It’s not only an art centre but at its centre is tranquility. The sun is blazing on the late afternoon when I arrive at the Paa Ya Paa on a motorbike that saves me the walk from the junction off Kiambu road. The silence is convivial, the birds are singing and the banana trees are flaunting their leaves.
Paa Ya Paa’s co-founder and director Mzee Elimo Njau receives me like his daughter. He hugs and welcomes me to a seat at the patio whose spectacle is unusual. On the floor is a lineup of little wooden sculptors of crocodiles and men. The women are carrying pots and the men are holding rungus. In between the assemble are three black cats standing and that mutual intimacy makes them all seem alive. Oblivious to the heat, Mzee brings me tea and sweet bananas. “It’s herbal and good for you, everything around here is authentic,” he tells me. The tea is really sweet, devoid of milk, I can taste lemon grass, honey, ginger and everything-nice.
When Philda Njau, Mzee’s wife of American decent who is also the international arts program coordinator at Paa Ya Paa arrives, she leads me to the main gallery. “Sit and have your tea here, look at the art pieces,” she warmly invites me. I slowly walk around. Pure serenity. I already dread departure time even before the start of the interview. At the fore front of the gallery is a mural of Jesus surrounded by the 12 disciples. Among numerous art depictions I see Maina Gikonyo’s portrait of Dedan Kimathi, some graffiti and Chandvi Shah’s painting of beautiful butterflies lost in colour. I marvel at Louis Duval’s painting of a woman cooking from an African pot. In 1997 the Paa Ya Paa art centre was destroyed by an inferno in an electrical freak accident. Dubbed ‘In Love With Africa’, this is the gallery’s debut exhibition since it’s notable renovation. Mzee and Philda join me at the grandiose glass table, Philda bringing me chocolate brownies and soda. I am still drinking my tea. I am spoilt.
At the heart of the gallery is a roofless partition with a eucalyptus tree rooted in the middle. “Colonialists brought in the eucalyptus tree from Australia because it needed water and so the Kenyan soil fed it. It’s years later and to date the trees and soil have never quarreled. Just like the tree, art is sacred. At Paa Ya Paa we reflect the African personality regardless of colonialism, tribalism, traditions and civilization,” says Mzee.
Founded in 1965, Paa Ya Paa is the oldest indigenous art gallery in Kenya. It’s a modern-day miracle that in just 14 years, the centre re-built on its status despite the loss of art work collected over many decades. “Art is not a building but an indigenous spirit which brings to life the omnipotence of God as He is the spirit that never dies. It’s what saved us,” says Elimo an accomplished painter, sculptor and muralist.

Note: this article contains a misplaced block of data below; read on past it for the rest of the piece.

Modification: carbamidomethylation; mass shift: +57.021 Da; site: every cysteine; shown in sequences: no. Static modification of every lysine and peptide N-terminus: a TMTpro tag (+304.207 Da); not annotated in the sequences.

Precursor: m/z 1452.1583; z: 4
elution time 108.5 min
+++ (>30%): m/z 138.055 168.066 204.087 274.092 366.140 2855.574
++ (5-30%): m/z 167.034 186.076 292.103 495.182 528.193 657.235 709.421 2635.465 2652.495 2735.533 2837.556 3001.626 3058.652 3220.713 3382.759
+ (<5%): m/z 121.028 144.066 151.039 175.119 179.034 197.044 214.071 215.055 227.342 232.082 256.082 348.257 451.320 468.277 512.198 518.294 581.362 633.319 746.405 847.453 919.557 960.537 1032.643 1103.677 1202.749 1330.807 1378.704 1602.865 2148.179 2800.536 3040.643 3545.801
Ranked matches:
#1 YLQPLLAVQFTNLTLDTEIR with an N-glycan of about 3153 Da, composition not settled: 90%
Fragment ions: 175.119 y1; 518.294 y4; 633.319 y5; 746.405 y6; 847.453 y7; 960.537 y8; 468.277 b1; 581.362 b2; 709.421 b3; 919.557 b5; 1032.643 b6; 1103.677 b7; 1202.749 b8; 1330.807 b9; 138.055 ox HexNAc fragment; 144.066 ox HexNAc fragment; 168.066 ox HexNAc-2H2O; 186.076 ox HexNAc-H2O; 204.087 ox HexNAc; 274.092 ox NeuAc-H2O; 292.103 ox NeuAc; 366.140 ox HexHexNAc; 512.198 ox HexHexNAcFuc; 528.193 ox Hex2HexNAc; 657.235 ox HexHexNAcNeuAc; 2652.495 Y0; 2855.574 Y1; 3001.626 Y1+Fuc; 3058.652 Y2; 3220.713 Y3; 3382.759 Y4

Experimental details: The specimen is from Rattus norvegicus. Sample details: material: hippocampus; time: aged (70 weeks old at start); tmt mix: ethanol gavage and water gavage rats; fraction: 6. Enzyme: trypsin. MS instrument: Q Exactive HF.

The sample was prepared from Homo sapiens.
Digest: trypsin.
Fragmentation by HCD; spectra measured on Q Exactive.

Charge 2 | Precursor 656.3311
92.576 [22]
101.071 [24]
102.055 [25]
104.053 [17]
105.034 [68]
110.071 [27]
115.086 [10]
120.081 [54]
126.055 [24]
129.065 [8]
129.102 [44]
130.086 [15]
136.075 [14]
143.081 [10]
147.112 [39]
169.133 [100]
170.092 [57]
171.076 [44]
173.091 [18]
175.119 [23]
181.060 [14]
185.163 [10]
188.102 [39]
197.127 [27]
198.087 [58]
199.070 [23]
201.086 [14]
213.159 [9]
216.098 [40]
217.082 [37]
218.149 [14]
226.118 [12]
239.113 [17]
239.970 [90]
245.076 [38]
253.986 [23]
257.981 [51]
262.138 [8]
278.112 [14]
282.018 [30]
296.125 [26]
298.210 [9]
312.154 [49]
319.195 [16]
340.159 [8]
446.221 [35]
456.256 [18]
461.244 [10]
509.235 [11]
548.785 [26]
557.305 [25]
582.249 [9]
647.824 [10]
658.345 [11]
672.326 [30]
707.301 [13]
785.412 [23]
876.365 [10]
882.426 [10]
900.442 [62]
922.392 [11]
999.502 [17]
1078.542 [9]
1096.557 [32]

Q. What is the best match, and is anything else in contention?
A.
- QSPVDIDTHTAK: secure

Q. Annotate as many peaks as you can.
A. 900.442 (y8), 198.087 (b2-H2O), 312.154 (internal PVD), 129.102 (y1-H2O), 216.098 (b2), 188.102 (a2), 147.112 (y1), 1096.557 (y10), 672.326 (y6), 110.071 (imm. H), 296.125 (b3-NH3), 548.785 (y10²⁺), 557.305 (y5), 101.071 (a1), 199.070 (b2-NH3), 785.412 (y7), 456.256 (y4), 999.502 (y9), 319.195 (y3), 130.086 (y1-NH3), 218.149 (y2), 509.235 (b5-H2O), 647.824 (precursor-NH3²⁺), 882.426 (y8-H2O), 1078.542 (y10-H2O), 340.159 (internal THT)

The adjacent gallery has the sign ‘In Love With Africa’ at the entrance. Inside are portraits of African presidents by Boyd Oyier. At the front is Kibacia Gatu’s beautifully beaded collage of Wangari Maathai labeled ’The African mother.’ This room exalts African personalities.
The ruin section of Paa Ya Paa is out of this world! Take my word when I say that the fire artistically burned down the gallery. The wall, floor and doors debris are striking, especially when accessorized with the art pieces. “After the renovation, we wanted to hold a meaningful exhibition. Africa came to mind and when we called out, over 50 artists with over 140 art pieces answered,” says Philda Njau with a satisfactory beam.
The late James Kangwana was among a group of art lovers, writers and artists from allover Africa who founded the gallery whose age is nearly clocking half a century. He is the one who named the centre, Paa Ya Paa; a witty wordplay to mean an antelope rises. Antelopes have long legs and can run fast. In the long stride Paa Ya Paa is taking it easy. Wonder if James knew that one day, the centre would burn down to re-live it’s name.
Mzee and Philda later invited me into their home for dinner. Mzee even suggested that I should sleep over. I felt at home and wanted to; just that I would have no change of clothes for the next morning to work. Only last week Mzee called to ask why they hadn’t heard from me in a while. “You know we love you,” he said
“Kenyans appreciate art. They just don’t know that it’s in daily life. It’s how you arrange your flowers, your clothes, it’s the general order. While it’s true that art is abstract, it lives through your eyes in two forms; the tangible and intangible. At the end, art is about receiving and living. You are as much as an artist just by appreciating a piece of art. Same way you are a composer if you can value the music,” wise words from one of the fathers of East African culture & art Mzee Njau. As my love for Africa got re-acquainted, I fell hard in the acquainting of my love for Paa Ya Paa.
BONUS: AfricanColours ask Elimo Njau four questions